One of the items I labored the most over was the list titles/epithets in the beginning. Yes, it is a mixture of old Italian and modern Wiccan titles.  I think I need especially to explain the first in English “blessed Strega,” and  in Italian “la prima strega buona.”

Both Lady Sheba and Raven Grimassi refered to Aradia by the English language title, “The Holy Strega.” I have just not found a really good translation for this title into Italian. The closest literal translation might be “Santa Strega” or “Strega Santa.” That term just does not seem to be used in Italian.  Neither is Strega Benedetta. I have used the phrase Stega Benedetta elsewhere on this web page. (Remember, of course, I do not speak or read Italian… so there may well be something I have completely missed.)

Leland never referred to Aradia as the “The Holy Strega.” So for English, I decided to use “blessed” instead of “holy.” For the Italian, I decided to use a title found in Leland, “la prima strega.”  “Strega” means “witch.” Ages ago I read an interpretation that explained that this title implied that Aradia was the “First” or “Premier” witch.  She was the “first in importance,” i.e. the “leading witch” or “the prime witch.”  I suppose this could be best understood to mean as in “She is not a witch; Aradia is THE WITCH!” the daughter of the Goddess of the Pagans (Diana). I also added the word “buona” to emphasize something else implied in the English word “blessed,” “holy,” or “saint,” that is a sense of “goodness” or “beneficence” toward others. I was attempting to underscore her “beneficence” towards her own.

It is important to understant that Aradia is a spirit who stands in two different systems. Aradia is a Goddess in the religion of Wicca, which was born in the British Isles. Aradia Erodiade is also an Italian spirit in different systems of Italian magical practices, which include Stregonia as well as numerous family practices.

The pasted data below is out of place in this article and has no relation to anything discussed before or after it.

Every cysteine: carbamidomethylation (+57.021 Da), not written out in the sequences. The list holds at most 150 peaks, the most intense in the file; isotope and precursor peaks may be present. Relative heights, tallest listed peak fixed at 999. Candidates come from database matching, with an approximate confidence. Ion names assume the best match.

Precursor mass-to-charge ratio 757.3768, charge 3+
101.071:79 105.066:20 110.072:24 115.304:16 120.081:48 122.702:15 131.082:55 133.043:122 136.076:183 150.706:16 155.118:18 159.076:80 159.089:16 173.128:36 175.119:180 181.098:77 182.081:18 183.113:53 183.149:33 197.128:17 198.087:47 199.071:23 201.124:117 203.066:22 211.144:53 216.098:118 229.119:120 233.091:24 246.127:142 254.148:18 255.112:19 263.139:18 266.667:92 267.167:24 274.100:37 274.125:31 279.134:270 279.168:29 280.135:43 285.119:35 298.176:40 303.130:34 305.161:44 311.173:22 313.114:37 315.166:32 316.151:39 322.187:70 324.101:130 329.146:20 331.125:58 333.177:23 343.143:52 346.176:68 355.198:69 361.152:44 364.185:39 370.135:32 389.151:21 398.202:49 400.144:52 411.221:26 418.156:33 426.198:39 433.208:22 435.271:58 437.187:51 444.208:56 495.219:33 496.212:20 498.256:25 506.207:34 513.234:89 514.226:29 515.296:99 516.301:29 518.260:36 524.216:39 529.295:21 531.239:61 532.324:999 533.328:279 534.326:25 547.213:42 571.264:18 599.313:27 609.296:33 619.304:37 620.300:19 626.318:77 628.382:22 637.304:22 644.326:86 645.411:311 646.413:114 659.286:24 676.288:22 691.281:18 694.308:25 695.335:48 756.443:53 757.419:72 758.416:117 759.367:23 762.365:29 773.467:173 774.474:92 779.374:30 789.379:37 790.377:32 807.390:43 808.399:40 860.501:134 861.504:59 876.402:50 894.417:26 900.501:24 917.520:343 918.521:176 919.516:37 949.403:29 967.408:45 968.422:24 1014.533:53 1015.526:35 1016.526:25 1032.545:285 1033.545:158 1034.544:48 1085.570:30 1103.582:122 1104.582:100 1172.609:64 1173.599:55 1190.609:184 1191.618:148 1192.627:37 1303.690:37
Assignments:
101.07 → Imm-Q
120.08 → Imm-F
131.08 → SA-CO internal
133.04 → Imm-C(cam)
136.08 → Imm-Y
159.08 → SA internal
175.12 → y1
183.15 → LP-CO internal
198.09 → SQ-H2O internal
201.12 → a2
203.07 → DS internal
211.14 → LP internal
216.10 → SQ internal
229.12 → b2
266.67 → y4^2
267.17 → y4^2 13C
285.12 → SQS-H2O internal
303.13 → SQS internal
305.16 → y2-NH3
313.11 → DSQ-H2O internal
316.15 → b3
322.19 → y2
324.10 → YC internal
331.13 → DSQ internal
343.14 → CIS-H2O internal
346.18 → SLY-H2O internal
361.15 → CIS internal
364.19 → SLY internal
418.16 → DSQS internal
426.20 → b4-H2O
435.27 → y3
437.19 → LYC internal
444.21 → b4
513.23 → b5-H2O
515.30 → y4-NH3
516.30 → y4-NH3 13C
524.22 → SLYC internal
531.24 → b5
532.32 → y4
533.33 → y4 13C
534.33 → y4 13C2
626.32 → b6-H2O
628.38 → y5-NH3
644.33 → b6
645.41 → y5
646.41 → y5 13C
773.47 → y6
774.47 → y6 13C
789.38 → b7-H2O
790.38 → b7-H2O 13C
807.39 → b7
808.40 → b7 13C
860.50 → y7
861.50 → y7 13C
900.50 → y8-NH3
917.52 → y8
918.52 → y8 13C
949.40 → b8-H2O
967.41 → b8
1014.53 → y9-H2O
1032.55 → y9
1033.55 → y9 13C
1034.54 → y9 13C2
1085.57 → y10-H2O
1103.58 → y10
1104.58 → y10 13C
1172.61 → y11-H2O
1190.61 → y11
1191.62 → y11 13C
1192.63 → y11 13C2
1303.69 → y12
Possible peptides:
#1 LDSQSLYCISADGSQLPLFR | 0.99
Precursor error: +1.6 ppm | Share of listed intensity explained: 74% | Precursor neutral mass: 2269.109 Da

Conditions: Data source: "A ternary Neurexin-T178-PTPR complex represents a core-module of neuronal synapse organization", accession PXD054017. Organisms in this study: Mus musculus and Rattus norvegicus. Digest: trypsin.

The “daughter of Diana,” and “the Gracious Goddess,” are both epithets I have seen used for Aradia in Wiccan writings. The phrase “la binan figlia della Diana” also identifies Aradia as the daughter of Diana in Italian. Apparently “bianan” means “white” as in “moon-white.”

The epithet “signora d’oriente” does mean “Lady of the East.” This epithet, which was found in Italian folklore in history, was likely a title for Erodiade, when she ruled over the night assembly.

In Italian lore, “Signora d’oriente” or “Signora Oriente” was one of leaders of the night assembly--like Abundia, Richella, or Diana. She was also called “La Signora del Giuoco” ("the lady of the game"). She presided over nocturnal gatherings at which there was feasting, music, and dancing. She is apparently the same figure as “Madona Horiente,” who imparted healing herb lore, and granted visions so that her followers could answer questions to aid their community.  Erodiade does seem to the source of the name, Aradia, which Leland recorded in his book, Aradia, or the Gospel of Witches, 1899.

I also refer to Aradia as the Patrona (patroness) and Teacher or Maestra.  Wiccans, Neo-Pagan Witches, and streghe have claimed Aradia as their teacher and patron(ess).

August 2016, Myth Woodling

Further Reading:

Epithets or Titles of Aradia

Look up “Signora Oriente,” “Madona Horiente,” “game of Erodiade,” “gioco d'Erodiade,” “Game of the Good Society,” “gioco della buona societa,” “gioco di Diana,” “Game of Benevento,” “moccola di Benevento,” “Society of Diana,” "Abundia (Abonde)," “Habondia,” “Habonde,” “Herodiade,” “Erodiade,” “Herodiana,” “Herodias,” “Bensoria,” “Gulfora,” “bonae mulieres,” “Aradia, the name,” “Aradia, the book” in The ABC of Aradia and Other Subjects

See Abundantia in The Goddess Dictionary.

Aradia home page